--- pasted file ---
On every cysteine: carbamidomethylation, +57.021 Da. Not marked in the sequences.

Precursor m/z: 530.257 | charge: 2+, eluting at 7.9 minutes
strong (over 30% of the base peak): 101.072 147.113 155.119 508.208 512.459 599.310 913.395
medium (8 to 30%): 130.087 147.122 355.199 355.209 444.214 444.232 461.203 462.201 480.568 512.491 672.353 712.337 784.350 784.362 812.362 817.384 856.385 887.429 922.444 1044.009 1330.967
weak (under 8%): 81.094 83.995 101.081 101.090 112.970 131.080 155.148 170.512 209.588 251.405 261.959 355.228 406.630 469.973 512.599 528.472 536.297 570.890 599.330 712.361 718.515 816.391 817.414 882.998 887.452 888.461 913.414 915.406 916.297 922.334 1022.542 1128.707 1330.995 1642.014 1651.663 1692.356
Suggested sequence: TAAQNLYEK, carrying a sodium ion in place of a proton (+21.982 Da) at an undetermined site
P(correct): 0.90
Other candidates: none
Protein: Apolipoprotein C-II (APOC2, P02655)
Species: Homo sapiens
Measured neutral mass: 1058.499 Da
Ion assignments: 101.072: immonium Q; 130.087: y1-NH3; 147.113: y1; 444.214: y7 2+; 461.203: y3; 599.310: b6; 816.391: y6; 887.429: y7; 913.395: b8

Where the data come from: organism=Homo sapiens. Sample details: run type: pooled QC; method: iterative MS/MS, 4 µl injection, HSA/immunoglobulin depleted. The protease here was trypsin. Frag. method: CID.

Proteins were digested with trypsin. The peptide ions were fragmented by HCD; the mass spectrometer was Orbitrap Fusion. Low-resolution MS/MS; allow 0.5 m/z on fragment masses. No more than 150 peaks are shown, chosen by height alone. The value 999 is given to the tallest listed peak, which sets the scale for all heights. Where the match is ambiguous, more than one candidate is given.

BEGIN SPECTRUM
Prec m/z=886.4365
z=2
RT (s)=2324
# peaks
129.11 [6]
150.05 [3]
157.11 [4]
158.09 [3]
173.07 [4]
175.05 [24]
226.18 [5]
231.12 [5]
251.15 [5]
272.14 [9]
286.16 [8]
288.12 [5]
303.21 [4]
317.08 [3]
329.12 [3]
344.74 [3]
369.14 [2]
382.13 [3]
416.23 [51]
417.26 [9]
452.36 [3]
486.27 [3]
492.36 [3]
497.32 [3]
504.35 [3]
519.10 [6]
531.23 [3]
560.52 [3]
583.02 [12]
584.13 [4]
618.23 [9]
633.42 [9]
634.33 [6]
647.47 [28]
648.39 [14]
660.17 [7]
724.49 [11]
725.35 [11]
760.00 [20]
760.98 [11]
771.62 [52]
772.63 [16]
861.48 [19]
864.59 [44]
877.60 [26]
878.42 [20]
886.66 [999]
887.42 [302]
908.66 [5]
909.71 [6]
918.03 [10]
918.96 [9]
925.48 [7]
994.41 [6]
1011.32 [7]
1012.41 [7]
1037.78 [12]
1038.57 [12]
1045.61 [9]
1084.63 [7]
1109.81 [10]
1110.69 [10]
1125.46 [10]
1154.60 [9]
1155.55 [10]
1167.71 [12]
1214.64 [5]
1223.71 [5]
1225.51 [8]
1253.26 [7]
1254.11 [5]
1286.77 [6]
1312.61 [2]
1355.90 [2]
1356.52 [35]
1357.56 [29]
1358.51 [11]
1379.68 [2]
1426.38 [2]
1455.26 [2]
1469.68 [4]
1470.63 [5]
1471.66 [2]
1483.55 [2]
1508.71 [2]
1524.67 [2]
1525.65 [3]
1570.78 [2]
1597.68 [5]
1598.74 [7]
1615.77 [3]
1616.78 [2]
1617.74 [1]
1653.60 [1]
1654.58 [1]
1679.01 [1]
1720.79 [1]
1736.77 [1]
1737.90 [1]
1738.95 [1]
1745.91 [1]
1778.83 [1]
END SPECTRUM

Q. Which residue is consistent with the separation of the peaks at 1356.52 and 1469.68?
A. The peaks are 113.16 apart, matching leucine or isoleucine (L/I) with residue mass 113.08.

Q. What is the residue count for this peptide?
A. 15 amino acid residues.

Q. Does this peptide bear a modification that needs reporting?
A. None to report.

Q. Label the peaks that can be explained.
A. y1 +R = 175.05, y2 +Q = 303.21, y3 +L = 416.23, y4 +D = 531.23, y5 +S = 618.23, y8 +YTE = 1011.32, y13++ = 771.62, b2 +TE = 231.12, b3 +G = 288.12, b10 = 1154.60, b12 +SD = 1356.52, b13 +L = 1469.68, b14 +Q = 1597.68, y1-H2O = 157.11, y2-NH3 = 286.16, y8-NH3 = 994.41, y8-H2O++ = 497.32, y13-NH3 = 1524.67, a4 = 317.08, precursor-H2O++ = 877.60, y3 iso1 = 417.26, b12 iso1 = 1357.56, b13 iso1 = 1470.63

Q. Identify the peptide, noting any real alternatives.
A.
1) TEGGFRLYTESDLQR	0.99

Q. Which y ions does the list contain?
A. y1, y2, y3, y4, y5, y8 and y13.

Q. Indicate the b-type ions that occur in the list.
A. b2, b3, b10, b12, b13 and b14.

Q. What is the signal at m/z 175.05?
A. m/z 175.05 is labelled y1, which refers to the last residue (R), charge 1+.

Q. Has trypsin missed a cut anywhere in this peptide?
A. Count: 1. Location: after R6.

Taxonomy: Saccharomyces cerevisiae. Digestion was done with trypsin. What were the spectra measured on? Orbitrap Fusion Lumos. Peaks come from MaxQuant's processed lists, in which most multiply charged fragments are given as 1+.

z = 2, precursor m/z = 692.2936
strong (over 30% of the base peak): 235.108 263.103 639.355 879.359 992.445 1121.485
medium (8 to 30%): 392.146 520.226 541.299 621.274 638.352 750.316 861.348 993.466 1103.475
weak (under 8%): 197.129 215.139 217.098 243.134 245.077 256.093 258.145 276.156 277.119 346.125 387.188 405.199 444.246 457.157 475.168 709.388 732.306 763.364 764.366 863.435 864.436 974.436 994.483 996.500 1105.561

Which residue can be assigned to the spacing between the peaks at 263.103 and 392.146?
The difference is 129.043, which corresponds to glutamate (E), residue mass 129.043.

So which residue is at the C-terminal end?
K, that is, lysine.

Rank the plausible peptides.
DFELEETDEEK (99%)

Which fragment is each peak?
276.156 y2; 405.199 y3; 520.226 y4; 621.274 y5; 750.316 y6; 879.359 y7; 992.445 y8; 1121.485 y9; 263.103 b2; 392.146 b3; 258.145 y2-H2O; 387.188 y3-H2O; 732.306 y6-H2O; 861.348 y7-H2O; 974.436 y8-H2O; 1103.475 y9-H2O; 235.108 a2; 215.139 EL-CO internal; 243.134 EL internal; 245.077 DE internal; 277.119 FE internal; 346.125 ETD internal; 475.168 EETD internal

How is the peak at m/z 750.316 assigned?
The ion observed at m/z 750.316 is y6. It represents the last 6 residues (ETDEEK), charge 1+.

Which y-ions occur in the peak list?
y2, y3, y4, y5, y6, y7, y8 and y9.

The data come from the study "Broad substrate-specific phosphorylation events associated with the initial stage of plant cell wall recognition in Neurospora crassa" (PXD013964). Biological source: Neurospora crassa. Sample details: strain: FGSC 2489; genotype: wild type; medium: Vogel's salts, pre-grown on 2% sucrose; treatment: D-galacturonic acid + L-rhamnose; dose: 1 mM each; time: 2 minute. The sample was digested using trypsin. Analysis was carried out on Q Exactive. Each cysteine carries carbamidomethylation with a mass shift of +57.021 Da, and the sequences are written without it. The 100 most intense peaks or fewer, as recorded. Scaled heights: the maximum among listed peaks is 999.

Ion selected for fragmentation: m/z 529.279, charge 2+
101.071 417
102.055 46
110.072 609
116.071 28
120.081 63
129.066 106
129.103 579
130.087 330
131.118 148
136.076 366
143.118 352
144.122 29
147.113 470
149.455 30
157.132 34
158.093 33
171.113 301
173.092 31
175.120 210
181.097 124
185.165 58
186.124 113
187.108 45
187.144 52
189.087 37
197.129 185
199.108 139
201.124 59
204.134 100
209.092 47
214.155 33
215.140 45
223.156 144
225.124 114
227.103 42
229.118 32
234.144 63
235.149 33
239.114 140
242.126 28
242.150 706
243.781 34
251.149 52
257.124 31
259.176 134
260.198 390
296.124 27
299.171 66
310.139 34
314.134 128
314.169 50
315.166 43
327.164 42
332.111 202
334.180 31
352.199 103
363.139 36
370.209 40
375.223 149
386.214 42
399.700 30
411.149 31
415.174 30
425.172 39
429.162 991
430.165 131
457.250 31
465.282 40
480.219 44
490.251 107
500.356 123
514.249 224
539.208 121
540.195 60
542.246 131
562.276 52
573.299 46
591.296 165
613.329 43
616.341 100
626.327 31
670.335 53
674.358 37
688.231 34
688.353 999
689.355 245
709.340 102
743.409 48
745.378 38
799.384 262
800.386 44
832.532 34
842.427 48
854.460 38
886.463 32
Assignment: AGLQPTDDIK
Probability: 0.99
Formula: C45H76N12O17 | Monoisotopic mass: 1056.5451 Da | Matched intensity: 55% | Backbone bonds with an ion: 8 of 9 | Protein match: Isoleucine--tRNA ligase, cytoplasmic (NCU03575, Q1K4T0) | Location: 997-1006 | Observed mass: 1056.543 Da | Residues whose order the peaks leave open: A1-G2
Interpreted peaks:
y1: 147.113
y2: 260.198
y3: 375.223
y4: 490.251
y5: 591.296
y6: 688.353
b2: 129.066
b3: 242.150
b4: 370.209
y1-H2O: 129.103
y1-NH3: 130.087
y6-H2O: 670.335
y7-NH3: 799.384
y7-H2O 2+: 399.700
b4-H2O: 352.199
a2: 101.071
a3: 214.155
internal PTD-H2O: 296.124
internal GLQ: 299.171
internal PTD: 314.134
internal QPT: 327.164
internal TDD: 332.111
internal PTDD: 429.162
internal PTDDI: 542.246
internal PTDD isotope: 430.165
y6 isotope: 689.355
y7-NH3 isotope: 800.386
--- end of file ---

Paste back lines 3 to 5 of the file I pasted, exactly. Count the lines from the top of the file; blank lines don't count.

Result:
strong (over 30% of the base peak): 101.072 147.113 155.119 508.208 512.459 599.310 913.395
medium (8 to 30%): 130.087 147.122 355.199 355.209 444.214 444.232 461.203 462.201 480.568 512.491 672.353 712.337 784.350 784.362 812.362 817.384 856.385 887.429 922.444 1044.009 1330.967
weak (under 8%): 81.094 83.995 101.081 101.090 112.970 131.080 155.148 170.512 209.588 251.405 261.959 355.228 406.630 469.973 512.599 528.472 536.297 570.890 599.330 712.361 718.515 816.391 817.414 882.998 887.452 888.461 913.414 915.406 916.297 922.334 1022.542 1128.707 1330.995 1642.014 1651.663 1692.356